Gordon Campbell:
On The Reserve Bank And Auckland Housing

The ‘crisis – what crisis?’ response by the government to the Auckland housing price bubble is no longer acceptable.

So says Reserve Bank governor Grant Spencer – who used unusually frank language in his speech and subsequent interviews yesterday to call for a capital gains tax, and to generally chastise central and local government for their inaction on a threat to the country’s economic health and financial stability.

That threat has been real for some time. The housing price bubble has already created a currency bubble... Undaunted, the government keeps calling this situation a success story. More>>

 

PARLIAMENT TODAY:

Bangladesh: GCSB Dragging NZ Into Human Rights Abuses

The New Zealand government should stop providing intelligence assistance to Bangladeshi security agencies that are known to systematically engage in human rights abuses, said the Green Party today. More>>

ALSO:

Troops Heading To Iraq: Government Must Come Clean On Deployment

New Zealanders deserve more than to hear about their troops’ deployment overseas from Australian media, Opposition Leader Andrew Little says. “News from Australia that Kiwi troops are on their way to Iraq this week is another example of the culture of secrecy and unknown protections around the deployment.” More>>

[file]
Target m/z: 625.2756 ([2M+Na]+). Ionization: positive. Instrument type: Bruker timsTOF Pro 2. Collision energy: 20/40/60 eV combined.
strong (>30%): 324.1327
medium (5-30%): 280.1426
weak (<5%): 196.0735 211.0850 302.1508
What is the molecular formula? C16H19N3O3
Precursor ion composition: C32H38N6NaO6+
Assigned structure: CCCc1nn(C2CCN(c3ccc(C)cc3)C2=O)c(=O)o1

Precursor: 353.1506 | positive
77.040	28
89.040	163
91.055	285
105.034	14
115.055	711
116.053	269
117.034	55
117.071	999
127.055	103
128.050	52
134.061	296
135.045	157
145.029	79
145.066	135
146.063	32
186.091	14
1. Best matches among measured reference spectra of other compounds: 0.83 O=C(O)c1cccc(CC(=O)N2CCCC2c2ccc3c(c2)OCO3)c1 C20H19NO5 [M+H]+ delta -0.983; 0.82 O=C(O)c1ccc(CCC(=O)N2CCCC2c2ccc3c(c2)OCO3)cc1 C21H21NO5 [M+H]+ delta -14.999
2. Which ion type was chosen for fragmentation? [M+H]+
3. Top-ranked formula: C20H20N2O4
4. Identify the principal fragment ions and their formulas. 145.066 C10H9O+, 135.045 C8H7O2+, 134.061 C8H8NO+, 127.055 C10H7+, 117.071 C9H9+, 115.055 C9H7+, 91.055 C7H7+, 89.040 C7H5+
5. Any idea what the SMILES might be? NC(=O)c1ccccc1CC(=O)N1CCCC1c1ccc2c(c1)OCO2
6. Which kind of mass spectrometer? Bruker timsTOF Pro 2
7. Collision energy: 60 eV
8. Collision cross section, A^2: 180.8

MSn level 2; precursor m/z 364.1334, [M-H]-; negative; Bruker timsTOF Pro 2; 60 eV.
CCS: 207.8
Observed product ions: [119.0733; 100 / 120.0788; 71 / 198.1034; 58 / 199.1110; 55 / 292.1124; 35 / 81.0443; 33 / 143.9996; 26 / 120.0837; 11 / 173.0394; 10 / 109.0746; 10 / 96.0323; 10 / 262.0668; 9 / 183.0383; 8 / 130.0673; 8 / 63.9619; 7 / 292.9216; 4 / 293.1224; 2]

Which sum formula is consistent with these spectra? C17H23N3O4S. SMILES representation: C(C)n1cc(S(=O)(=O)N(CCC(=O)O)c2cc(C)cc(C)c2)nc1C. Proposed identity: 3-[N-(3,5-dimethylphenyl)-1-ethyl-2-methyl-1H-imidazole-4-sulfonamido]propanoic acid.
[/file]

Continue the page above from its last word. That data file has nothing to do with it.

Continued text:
ALSO:

Image: Strikers And Protestors Join Outside McDonald's

A group of protestors took to McDonald’s Manners St today as a part of the international fast food workers day of action to end zero hour contracts. More>>

ALSO:

Greens: Special Education Funds Not Spent

More than $32 million of funding for children with special needs has not been spent by the Government, despite families of children with special needs complaining for years that they’ve been denied the support they deserve. More>>

ALSO:

John Key: Pre-Budget Speech To Business NZ

So this Government will remain relentlessly focused on improving the competitiveness of our economy... We will continue to give businesses a platform to invest, grow and create jobs in the knowledge they will be backed by a clear and consistent government policy programme. More>>

ALSO:

Multimedia: Andrew Little’s Response To John Key’s Pre-Budget Address

Labour Party leader Andrew Little spoke today on John Key’s pre-budget address this afternoon in Wellington. Little said National has had seven years to achieve a surplus and Kiwis have “fufilled their end of the bargain.” More>>

Surplus Baggage: Key Backs Off ‘Artificial Target’

John Key’s attempt to redefine his cornerstone promise of two election campaigns as an artificial target suggests his other promises are works of fiction, says Labour’s Finance spokesperson Grant Robertson. More>>

ALSO:

Gordon Campbell: On UE Pass Rates And University Dropout Rates

Houston, there is clearly a problem with (a) the plunge in pass rates for University Entrance qualifications, which has been especially steep among Maori students and also a problem with (b) the failure rates for Maori students among those who reach university... Unfortunately the two problems seem related. More>>

Get More From Scoop

 

LATEST HEADLINES

 
 
 
 
 
More RSS  RSS
 
 
 
 
Politics
Search Scoop  
 
 
Powered by Vodafone
NZ independent news